Tractor pull legend Joe Eder took time out from the National Farm Machinery Show in Louisville earlier this year to talk to FarmLife about pulls and his love for Massey Ferguson.
“We’ve been with Massey Ferguson for, I believe, going on 11 years now,” says the four-time Louisville champion. He recently acquired two MF8727s, replacing two 8650s. “Had no complaints; they’re a great tractor. But we like to update every two years and go with the newest thing through Massey.”
Eder rattles off a number of reasons he likes Massey Ferguson: “The 31 mile-per-hour road speed, front suspension, probably the best cab suspension on the market. We custom farm—we do custom mowing and custom harvesting.”
In addition to the custom work, Eder also runs a bark mulch business. He uses MF8737 tractors for that work as well. “They’re really good tractors,” he says. “They’re excellent on fuel.”
Eder appreciates being able to see the new AGCO products at Louisville. “It’s very exciting because, not only can we tie in our sport of truck- and tractor-pulling, but we can actually go out and look at the new product. It’s nice to come here and see everybody, and learn about the latest, greatest thing on the market.”
Pressured by downstream property owners and their own desire to conserve their soil and keep their water drinkable, many farmers are looking for conservation programs that are both affordable and effective.
One such potential solution, under development for about eight years now, is called STRIPS—an acronym for Science-based Trials of Rowcrops Integrated with Prairie Strips. The program, researched at Iowa State University, involves sowing native prairie plants on carefully selected parcels of farmland. These “strips” of grasses, forbs (non-grass flowering plants) and other plants have been proven to slow, even stop, runoff of soil, as well as phosphorus and nitrogen.
Tim Youngquist, a fifth-generation Iowa farmer and farmer liaison on the STRIPS team, says, “Not a single farmer wants to see the soil wash away, or to see nitrogen and phosphorus in the rivers. No one wants that.”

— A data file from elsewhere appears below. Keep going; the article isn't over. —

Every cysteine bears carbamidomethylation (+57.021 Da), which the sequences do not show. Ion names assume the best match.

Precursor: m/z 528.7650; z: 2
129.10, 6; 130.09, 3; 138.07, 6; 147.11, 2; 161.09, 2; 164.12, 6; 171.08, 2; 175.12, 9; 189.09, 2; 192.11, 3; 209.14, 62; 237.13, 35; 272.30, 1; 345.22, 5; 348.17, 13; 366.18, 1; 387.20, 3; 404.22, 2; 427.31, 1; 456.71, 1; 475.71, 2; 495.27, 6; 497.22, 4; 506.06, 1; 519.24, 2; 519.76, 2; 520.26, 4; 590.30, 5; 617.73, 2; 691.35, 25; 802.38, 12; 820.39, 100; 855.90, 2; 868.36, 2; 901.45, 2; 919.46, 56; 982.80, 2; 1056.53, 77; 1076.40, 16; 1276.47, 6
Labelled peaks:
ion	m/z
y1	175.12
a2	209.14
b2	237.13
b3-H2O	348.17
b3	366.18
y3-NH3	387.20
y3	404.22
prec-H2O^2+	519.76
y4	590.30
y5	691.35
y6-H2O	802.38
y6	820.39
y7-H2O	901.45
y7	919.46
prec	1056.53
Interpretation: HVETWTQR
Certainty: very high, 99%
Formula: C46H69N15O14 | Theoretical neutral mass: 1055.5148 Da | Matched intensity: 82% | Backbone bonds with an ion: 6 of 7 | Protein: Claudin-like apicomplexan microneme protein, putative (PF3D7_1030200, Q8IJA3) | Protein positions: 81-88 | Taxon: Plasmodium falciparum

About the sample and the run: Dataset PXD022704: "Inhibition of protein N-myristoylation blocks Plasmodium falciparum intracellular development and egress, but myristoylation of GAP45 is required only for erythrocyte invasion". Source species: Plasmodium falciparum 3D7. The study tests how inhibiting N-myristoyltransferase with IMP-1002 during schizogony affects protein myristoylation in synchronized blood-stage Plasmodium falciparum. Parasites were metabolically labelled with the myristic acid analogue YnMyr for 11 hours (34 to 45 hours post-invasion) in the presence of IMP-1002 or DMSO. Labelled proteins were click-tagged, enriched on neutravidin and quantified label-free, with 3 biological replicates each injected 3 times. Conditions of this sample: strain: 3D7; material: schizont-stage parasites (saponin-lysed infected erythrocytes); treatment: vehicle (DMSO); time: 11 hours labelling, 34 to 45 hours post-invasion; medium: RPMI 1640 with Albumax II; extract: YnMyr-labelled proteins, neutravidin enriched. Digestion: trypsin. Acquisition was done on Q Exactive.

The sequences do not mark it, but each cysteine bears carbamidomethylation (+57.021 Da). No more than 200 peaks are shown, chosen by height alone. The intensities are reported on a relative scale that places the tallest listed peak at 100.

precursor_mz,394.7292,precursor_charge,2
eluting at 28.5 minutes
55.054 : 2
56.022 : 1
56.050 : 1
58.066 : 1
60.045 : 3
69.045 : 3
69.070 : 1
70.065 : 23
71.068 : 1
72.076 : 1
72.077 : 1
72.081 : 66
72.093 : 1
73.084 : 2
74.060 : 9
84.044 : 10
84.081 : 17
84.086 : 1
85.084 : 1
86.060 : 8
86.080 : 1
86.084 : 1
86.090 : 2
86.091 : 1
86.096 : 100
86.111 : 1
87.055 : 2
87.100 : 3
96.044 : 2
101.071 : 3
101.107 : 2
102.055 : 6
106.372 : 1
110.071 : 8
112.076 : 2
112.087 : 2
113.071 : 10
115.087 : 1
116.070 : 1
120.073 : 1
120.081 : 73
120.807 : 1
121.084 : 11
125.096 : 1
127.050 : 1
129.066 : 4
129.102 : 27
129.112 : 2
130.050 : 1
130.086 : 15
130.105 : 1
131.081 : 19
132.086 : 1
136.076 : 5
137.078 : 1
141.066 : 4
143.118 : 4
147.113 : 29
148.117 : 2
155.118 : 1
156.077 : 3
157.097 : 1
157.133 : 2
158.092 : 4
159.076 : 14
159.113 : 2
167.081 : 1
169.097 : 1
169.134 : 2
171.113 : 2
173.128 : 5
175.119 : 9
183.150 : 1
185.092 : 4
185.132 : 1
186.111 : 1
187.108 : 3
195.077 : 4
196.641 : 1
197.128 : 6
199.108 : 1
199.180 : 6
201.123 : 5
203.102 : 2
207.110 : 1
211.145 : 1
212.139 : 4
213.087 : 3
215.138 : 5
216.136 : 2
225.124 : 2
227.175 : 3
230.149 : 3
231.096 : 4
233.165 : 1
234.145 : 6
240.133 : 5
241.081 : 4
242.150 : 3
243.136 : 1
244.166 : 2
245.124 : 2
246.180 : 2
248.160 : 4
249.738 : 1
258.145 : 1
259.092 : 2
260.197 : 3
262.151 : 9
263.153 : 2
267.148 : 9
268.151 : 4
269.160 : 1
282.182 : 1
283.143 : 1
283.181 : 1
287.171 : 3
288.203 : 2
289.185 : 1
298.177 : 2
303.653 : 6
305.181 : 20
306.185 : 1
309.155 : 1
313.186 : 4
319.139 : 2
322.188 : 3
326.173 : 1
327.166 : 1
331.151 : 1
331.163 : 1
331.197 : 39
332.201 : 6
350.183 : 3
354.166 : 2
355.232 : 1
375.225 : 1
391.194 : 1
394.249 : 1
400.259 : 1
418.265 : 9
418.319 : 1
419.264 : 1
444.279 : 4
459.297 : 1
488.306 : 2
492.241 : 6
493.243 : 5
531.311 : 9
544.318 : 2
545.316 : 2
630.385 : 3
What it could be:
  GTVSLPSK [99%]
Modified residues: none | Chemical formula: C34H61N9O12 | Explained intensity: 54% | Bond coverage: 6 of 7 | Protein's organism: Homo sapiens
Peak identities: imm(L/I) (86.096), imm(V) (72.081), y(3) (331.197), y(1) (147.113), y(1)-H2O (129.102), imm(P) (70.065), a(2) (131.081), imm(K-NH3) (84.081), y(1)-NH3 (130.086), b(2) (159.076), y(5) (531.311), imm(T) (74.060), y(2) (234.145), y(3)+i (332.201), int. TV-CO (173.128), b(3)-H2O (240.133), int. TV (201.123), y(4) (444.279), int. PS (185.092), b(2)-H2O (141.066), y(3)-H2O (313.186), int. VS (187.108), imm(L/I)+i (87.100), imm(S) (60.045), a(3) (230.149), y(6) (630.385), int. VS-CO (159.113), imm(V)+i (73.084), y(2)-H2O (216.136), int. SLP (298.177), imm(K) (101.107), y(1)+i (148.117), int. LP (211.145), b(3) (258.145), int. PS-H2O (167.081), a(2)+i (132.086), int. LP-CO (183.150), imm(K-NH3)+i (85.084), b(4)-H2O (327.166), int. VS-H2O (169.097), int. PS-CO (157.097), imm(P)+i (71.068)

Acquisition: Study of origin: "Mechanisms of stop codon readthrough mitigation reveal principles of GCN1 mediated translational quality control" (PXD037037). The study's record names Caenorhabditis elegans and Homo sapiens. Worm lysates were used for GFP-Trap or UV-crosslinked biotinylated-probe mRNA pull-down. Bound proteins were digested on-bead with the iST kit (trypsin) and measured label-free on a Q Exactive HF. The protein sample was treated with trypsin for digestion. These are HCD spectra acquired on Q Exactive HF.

Says Iowa State University Associate Professor Dr. Lisa Schulte Moore, one of the STRIPS team leaders, “The big picture is that we are trying to get the most conservation bang for the buck on private lands, recognizing right now that corn and soybeans pay the bills for farmers in the Corn Belt. We are trying to figure out, how do we meet our water quality goals, and how do we maintain our soil?”
Data from STRIPS plots first established in 2007 has provided a sort of ground floor for the initial phase of the study. Results were unprecedented and definitive. Between 2007 and 2012, strategically placed prairie strips covering 10% of a field were able to reduce soil sediment runoff by 95%, phosphorus by 90% and total nitrogen by 84%, when runoff was compared to that from a field of no-till row crops with no remediation.
Massey Ferguson and our exclusive customer magazine, FarmLife, are committed to providing farmers with big-picture ideas and best practices. See much more from customers and experts at http://www.myfarmlife.com/category/land-management/.
The newest in a long line of industry-leading combines, the Massey Ferguson 9505 Series promises increased comfort and enhanced grain-saving features. “Customers will still enjoy the tremendous throughput and enhanced grain quality provided by the Trident™ processor that we introduced in the 9500 Series,” says Caleb Schleder, senior tactical marketing specialist for AGCO brand combines. “The same goes for our unique V-Cool™ cooling package. The 9505 Series simply builds on that technology with new features that improve performance and further reduce grain loss.”
Massey Ferguson engineers started up front with an enhanced header drive system that offers increased durability and additional muscle to the header. Modifications include a variable-speed header drive, heavier drum bearings, a double clutch, and a three-groove header drive pulley and belt.
For improved cleaning performance, the 9505 Series machines also enhance the proven Massey Ferguson Trident processor with a new variable-speed hydraulic-drive fan that offers a wider speed range—from 100 to 1,350 rpm. The extended fan-speed range eliminating the need for a fan choke and removes that setting to simply adjusting to various crop types, while providing enhanced performance for harvesting grass seed and canola.